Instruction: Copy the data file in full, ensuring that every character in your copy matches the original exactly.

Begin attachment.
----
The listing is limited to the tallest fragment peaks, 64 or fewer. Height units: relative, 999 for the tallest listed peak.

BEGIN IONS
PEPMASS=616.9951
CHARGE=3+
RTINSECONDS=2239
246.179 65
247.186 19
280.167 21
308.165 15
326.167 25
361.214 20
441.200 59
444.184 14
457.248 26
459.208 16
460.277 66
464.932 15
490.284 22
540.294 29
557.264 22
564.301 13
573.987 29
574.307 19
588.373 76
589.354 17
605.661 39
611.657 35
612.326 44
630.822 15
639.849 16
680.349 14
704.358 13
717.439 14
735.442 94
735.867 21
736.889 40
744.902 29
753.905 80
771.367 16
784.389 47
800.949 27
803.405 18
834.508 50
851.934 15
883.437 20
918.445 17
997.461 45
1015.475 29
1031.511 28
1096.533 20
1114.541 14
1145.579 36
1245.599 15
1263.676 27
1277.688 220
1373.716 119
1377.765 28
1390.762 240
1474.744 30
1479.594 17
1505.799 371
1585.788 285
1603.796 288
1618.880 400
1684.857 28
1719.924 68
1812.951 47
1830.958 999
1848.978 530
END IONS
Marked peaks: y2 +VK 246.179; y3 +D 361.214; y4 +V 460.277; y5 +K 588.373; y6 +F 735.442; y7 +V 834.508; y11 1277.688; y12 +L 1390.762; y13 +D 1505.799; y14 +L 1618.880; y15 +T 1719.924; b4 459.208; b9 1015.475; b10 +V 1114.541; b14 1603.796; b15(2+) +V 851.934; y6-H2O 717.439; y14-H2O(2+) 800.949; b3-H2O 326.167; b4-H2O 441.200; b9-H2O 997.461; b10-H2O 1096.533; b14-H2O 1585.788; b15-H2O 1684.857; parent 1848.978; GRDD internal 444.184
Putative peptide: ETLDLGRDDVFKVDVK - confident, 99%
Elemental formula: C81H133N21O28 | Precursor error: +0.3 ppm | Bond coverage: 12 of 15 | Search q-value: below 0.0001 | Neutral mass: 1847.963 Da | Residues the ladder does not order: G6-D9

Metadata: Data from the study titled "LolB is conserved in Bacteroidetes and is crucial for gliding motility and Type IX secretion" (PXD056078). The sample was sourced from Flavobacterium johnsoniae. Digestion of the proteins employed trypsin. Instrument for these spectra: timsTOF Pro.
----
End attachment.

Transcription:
The listing is limited to the tallest fragment peaks, 64 or fewer. Height units: relative, 999 for the tallest listed peak.

BEGIN IONS
PEPMASS=616.9951
CHARGE=3+
RTINSECONDS=2239
246.179 65
247.186 19
280.167 21
308.165 15
326.167 25
361.214 20
441.200 59
444.184 14
457.248 26
459.208 16
460.277 66
464.932 15
490.284 22
540.294 29
557.264 22
564.301 13
573.987 29
574.307 19
588.373 76
589.354 17
605.661 39
611.657 35
612.326 44
630.822 15
639.849 16
680.349 14
704.358 13
717.439 14
735.442 94
735.867 21
736.889 40
744.902 29
753.905 80
771.367 16
784.389 47
800.949 27
803.405 18
834.508 50
851.934 15
883.437 20
918.445 17
997.461 45
1015.475 29
1031.511 28
1096.533 20
1114.541 14
1145.579 36
1245.599 15
1263.676 27
1277.688 220
1373.716 119
1377.765 28
1390.762 240
1474.744 30
1479.594 17
1505.799 371
1585.788 285
1603.796 288
1618.880 400
1684.857 28
1719.924 68
1812.951 47
1830.958 999
1848.978 530
END IONS
Marked peaks: y2 +VK 246.179; y3 +D 361.214; y4 +V 460.277; y5 +K 588.373; y6 +F 735.442; y7 +V 834.508; y11 1277.688; y12 +L 1390.762; y13 +D 1505.799; y14 +L 1618.880; y15 +T 1719.924; b4 459.208; b9 1015.475; b10 +V 1114.541; b14 1603.796; b15(2+) +V 851.934; y6-H2O 717.439; y14-H2O(2+) 800.949; b3-H2O 326.167; b4-H2O 441.200; b9-H2O 997.461; b10-H2O 1096.533; b14-H2O 1585.788; b15-H2O 1684.857; parent 1848.978; GRDD internal 444.184
Putative peptide: ETLDLGRDDVFKVDVK - confident, 99%
Elemental formula: C81H133N21O28 | Precursor error: +0.3 ppm | Bond coverage: 12 of 15 | Search q-value: below 0.0001 | Neutral mass: 1847.963 Da | Residues the ladder does not order: G6-D9

Metadata: Data from the study titled "LolB is conserved in Bacteroidetes and is crucial for gliding motility and Type IX secretion" (PXD056078). The sample was sourced from Flavobacterium johnsoniae. Digestion of the proteins employed trypsin. Instrument for these spectra: timsTOF Pro.